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The ‘Right to Resist’ Unlawful Police Entry

Senate Bill 1 outlines when a person can resist police from entering his or her home without a warrant.

Police

Photo: Andy Callahan (Flickr)

The legislature is trying to work out a balance between protecting citizens' right to privacy and keeping law enforcement officers safe.

In 2011, the Indiana Supreme Court issued a controversial ruling that said a homeowner acted illegally in resisting a police officer who tried to intervene in a domestic dispute occurring in the home. Legislators are now responding to that ruling with Senate Bill 1 which would allow homeowners to prevent a police officer from entering their home if the officer was acting unlawfully. The Indiana House of Representatives has approved the bill, and Senate will now decide whether to accept changes made to the bill in the House.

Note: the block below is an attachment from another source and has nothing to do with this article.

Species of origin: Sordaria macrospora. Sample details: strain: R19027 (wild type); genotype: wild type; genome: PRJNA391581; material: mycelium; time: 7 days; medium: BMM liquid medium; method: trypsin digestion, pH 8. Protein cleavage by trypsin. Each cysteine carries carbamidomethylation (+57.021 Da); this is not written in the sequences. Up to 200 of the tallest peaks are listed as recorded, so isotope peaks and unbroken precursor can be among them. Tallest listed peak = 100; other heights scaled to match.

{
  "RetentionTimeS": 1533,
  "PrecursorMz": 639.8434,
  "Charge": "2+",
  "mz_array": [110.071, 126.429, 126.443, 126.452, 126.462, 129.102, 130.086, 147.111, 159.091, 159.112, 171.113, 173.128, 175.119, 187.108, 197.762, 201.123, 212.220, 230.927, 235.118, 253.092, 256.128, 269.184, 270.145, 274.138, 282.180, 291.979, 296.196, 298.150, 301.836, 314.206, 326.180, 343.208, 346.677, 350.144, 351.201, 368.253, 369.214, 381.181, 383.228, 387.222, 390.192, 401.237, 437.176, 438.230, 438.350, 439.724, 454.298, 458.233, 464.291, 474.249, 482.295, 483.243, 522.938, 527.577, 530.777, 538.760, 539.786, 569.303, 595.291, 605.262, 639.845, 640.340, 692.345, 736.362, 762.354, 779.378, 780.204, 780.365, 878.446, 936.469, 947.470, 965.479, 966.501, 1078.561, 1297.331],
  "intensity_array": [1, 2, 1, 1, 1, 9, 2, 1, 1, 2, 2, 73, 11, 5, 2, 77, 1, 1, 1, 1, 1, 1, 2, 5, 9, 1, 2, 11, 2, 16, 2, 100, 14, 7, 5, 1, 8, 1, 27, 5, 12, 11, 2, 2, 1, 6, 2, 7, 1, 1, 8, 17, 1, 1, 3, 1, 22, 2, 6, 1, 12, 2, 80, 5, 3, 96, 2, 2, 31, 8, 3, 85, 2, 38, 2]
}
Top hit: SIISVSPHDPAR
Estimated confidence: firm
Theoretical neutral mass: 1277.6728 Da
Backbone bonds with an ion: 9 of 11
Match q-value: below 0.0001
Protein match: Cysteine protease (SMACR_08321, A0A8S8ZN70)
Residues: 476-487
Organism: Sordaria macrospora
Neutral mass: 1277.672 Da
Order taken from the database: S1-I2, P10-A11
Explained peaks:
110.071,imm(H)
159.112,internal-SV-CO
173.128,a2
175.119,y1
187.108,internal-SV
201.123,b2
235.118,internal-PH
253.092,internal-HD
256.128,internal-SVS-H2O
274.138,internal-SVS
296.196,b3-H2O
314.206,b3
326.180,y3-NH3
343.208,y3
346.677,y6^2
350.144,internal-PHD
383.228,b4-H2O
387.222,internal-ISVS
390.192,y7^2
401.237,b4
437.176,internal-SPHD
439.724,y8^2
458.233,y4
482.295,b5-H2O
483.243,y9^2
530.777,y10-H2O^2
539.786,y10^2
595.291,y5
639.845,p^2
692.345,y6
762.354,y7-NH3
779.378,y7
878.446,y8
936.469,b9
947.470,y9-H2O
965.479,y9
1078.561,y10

Proponents of the bill say it clarifies when a person can use reasonable force to prevent another person from entering his or her residence. Police and anti-domestic violence groups worry the law would prevent law enforcement from acting effectively in life or death situations.

Join us Friday at 12 p.m. with your comments and questions on the issue. You can visit this site to be part of our live chat, follow us on Twitter @NoonEdition, or join us on the air by calling in at 812-855-0811 or 1-877-285-WFIU.

Guests:

Toby Strout- Executive Director of Middle Way House

Representative Jud McMillin- Sponsor of Indiana House “Self Defense and Defense Against Unlawful Entry” bill.

Lieutenant Detective Brent Worth- Morgan County Sheriff’s Department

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